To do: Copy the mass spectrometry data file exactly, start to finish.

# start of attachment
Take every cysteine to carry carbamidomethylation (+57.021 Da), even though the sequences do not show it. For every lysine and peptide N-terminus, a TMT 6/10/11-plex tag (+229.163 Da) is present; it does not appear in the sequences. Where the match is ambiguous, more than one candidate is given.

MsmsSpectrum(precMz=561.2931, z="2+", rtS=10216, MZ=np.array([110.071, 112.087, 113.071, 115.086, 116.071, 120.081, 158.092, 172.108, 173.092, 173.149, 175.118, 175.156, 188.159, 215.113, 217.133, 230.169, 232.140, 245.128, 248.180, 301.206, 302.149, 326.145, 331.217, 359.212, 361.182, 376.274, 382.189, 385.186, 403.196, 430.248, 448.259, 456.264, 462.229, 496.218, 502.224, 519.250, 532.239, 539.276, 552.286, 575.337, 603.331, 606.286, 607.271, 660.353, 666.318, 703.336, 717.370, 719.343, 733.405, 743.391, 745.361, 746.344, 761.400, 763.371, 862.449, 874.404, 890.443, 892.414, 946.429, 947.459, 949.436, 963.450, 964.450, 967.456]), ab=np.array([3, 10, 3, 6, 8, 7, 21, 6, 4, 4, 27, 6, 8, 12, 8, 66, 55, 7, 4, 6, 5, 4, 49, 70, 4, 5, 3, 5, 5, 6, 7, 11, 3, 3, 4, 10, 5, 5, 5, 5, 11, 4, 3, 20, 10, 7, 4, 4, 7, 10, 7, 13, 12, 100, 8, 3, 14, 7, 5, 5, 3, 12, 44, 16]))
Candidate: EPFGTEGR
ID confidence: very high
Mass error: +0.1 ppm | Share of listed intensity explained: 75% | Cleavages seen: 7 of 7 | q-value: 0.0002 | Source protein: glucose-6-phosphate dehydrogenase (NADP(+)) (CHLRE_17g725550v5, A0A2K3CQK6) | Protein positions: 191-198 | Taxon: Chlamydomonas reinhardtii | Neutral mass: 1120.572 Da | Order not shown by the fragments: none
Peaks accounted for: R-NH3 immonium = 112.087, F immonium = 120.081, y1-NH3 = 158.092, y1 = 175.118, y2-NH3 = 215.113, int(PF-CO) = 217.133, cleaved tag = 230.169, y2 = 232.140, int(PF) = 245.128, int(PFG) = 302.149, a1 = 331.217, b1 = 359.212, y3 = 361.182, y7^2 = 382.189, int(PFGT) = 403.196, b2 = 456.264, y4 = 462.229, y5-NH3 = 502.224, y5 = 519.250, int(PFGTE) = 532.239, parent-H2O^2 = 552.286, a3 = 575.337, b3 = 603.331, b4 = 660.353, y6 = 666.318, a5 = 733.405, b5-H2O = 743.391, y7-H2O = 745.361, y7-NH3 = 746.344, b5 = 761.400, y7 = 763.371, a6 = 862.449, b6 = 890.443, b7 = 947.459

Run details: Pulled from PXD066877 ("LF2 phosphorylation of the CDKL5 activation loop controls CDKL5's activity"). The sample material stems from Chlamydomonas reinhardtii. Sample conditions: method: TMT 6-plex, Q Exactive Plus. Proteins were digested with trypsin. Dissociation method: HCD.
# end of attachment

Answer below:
Take every cysteine to carry carbamidomethylation (+57.021 Da), even though the sequences do not show it. For every lysine and peptide N-terminus, a TMT 6/10/11-plex tag (+229.163 Da) is present; it does not appear in the sequences. Where the match is ambiguous, more than one candidate is given.

MsmsSpectrum(precMz=561.2931, z="2+", rtS=10216, MZ=np.array([110.071, 112.087, 113.071, 115.086, 116.071, 120.081, 158.092, 172.108, 173.092, 173.149, 175.118, 175.156, 188.159, 215.113, 217.133, 230.169, 232.140, 245.128, 248.180, 301.206, 302.149, 326.145, 331.217, 359.212, 361.182, 376.274, 382.189, 385.186, 403.196, 430.248, 448.259, 456.264, 462.229, 496.218, 502.224, 519.250, 532.239, 539.276, 552.286, 575.337, 603.331, 606.286, 607.271, 660.353, 666.318, 703.336, 717.370, 719.343, 733.405, 743.391, 745.361, 746.344, 761.400, 763.371, 862.449, 874.404, 890.443, 892.414, 946.429, 947.459, 949.436, 963.450, 964.450, 967.456]), ab=np.array([3, 10, 3, 6, 8, 7, 21, 6, 4, 4, 27, 6, 8, 12, 8, 66, 55, 7, 4, 6, 5, 4, 49, 70, 4, 5, 3, 5, 5, 6, 7, 11, 3, 3, 4, 10, 5, 5, 5, 5, 11, 4, 3, 20, 10, 7, 4, 4, 7, 10, 7, 13, 12, 100, 8, 3, 14, 7, 5, 5, 3, 12, 44, 16]))
Candidate: EPFGTEGR
ID confidence: very high
Mass error: +0.1 ppm | Share of listed intensity explained: 75% | Cleavages seen: 7 of 7 | q-value: 0.0002 | Source protein: glucose-6-phosphate dehydrogenase (NADP(+)) (CHLRE_17g725550v5, A0A2K3CQK6) | Protein positions: 191-198 | Taxon: Chlamydomonas reinhardtii | Neutral mass: 1120.572 Da | Order not shown by the fragments: none
Peaks accounted for: R-NH3 immonium = 112.087, F immonium = 120.081, y1-NH3 = 158.092, y1 = 175.118, y2-NH3 = 215.113, int(PF-CO) = 217.133, cleaved tag = 230.169, y2 = 232.140, int(PF) = 245.128, int(PFG) = 302.149, a1 = 331.217, b1 = 359.212, y3 = 361.182, y7^2 = 382.189, int(PFGT) = 403.196, b2 = 456.264, y4 = 462.229, y5-NH3 = 502.224, y5 = 519.250, int(PFGTE) = 532.239, parent-H2O^2 = 552.286, a3 = 575.337, b3 = 603.331, b4 = 660.353, y6 = 666.318, a5 = 733.405, b5-H2O = 743.391, y7-H2O = 745.361, y7-NH3 = 746.344, b5 = 761.400, y7 = 763.371, a6 = 862.449, b6 = 890.443, b7 = 947.459

Run details: Pulled from PXD066877 ("LF2 phosphorylation of the CDKL5 activation loop controls CDKL5's activity"). The sample material stems from Chlamydomonas reinhardtii. Sample conditions: method: TMT 6-plex, Q Exactive Plus. Proteins were digested with trypsin. Dissociation method: HCD.